2012 Marigold Parade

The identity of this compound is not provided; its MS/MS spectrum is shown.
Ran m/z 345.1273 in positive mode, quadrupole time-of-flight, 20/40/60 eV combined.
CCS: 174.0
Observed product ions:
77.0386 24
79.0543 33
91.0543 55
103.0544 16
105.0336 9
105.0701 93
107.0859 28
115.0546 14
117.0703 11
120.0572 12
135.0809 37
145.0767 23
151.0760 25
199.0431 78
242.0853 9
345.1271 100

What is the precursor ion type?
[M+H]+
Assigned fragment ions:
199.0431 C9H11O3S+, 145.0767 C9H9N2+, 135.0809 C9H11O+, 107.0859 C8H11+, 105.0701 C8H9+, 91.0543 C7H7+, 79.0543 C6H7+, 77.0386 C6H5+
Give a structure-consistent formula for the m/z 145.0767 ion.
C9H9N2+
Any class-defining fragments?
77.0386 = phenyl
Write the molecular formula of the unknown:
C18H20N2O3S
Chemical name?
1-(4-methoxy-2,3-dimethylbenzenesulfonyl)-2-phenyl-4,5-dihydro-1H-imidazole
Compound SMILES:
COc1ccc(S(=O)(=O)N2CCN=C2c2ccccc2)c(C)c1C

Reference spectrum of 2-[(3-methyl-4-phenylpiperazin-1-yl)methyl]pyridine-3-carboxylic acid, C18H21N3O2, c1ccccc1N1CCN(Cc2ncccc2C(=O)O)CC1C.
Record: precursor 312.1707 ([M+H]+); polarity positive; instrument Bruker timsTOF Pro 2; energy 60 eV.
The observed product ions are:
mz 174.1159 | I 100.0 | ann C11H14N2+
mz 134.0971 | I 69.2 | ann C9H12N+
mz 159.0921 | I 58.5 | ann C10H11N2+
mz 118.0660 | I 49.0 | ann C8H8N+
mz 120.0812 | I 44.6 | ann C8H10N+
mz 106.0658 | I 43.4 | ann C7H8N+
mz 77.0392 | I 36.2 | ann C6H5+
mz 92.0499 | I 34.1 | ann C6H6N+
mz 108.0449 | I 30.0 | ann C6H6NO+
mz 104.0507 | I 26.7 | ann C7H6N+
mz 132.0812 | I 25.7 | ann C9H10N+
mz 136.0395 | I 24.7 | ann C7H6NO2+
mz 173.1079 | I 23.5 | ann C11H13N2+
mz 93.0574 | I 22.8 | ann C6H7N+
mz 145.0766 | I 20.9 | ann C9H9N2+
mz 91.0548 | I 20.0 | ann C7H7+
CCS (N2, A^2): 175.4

We've had an unusually balmy autumn this year, the kind of weather that other parts of the country can only dream about, with high temperatures in the 70s and lows in the 40s, the days dry & sunny and the night skies cool & star-studded. So it was fitting that, in the midst of this idyllic weather, we should be treated to the annual Dia de los Muertos Marigold Parade, in Albuquerque's Hispanic south valley. I attended the parade last year for the first time, and was overwhelmed by the enthusiasm of those in attendance. Hundreds of people participate in this annual outpouring of individualized creative energy, adorned in skeleton face paint with matching attire, from toddlers in strollers, oldsters in wheel-chairs, to bikers, low-riders, marchers and watchers, the entire community seemingly turned out as one to celebrate in lively festiveness this ancient ritual that remembers those who have already passed from this life, through the portal that we call death, into the next. There was an air of political energy round about this year's festivities, since such public venues are ideally suited for activists seeking to distribute their messages to a wider public audience. As one might expect in this multicultural venue, few conservatives were found brandishing their viewpoints, the vast majority being of the progressive and libertarian bent, with the Presidential election but a few days hence (this being written on Sunday). I was accompanied by a friend and fellow photographer, and together we recorded hundreds of images. We noticed this year's event attracted many other photographers besides us, more so than last year, and can anticipate this trend continuing in the future. Although most every attendee was agreeable to being photographed, and the neighborhoods along the parade route were most welcoming of us outsiders, it does make me pause to consider what this parade is really about, on a deeper level. I first considered the racial differences, since it seemed on the surface obvious that, given a plethora of us anglo outsiders crowding into the ancient barrios armed with cameras to photograph the native culture, this might give the residents some degree of offense. Yet no offense was sensed, least of all by me, especially noteworthy considering my natural tendency toward shyness when photographing strangers in public. In general, people were most welcoming in having their image captured, but especially so when I took the time to pause and chat with them first, prior to seeking their permission. I have this sense that the traditional Hispanic culture of New Mexico, along with many other cultures, are slowly being subsumed by, and diffused into, the wider monoculture, and that these neighborhoods, steeped in history and tradition, are more than willing to open their streets up to the wider community of outsiders, sharing their culture's tradition as they look longingly toward the future. Whereas in the past they might have been more closed to the presence of outsiders, in this present age of pervasive media and instant Internet access the outside world's influence has already been felt in these traditional neighborhoods, the only way forward being an openness in sharing one's family and community traditions. This becomes especially important given increasing societal pressures upon the core bastion of cultural tradition, that being the family unit. The Hispanic community in New Mexico has over the centuries faced the daunting challenges of endemic poverty, foreign occupation by empire builders, a failed education system, a political system of rule by privilege, oversight by a Catholic ruling class that dates back to the era of Spanish rule, a multigenerational tradition of gangs and the toxic effects of an ongoing narcotics trade that enslaves as much as it makes wealthy. Yet, tradition and community seem more alive and vibrant here than elsewhere in town. My experience at the Marigold Parade reinforced my sense that the organizers had succeeded in widening the experience of community as they opened their streets and hearts to those who, like me, live in other areas of town, yet were brought together by the common thread of family and community, a refreshing experience, one that seems to be sorely lacking in the more affluent, mainstream neighborhoods further afield, and that begs the question of what constitutes the essence of true cultural richness. This may have been a day dedicated to celebrating the dead, but it was very much alive and affirming of life in the present tense. Post-Script: I captured over 600 images, filling my camera's memory card. Many of them are not post-worthy, but these posted are but a few of many keepers. I'll try and keep my Flickr updated as I process more photos. Due to schedule issues, I was unable to typecast this blog. Composed on AlphaSmart Neo, image via Lumix G5.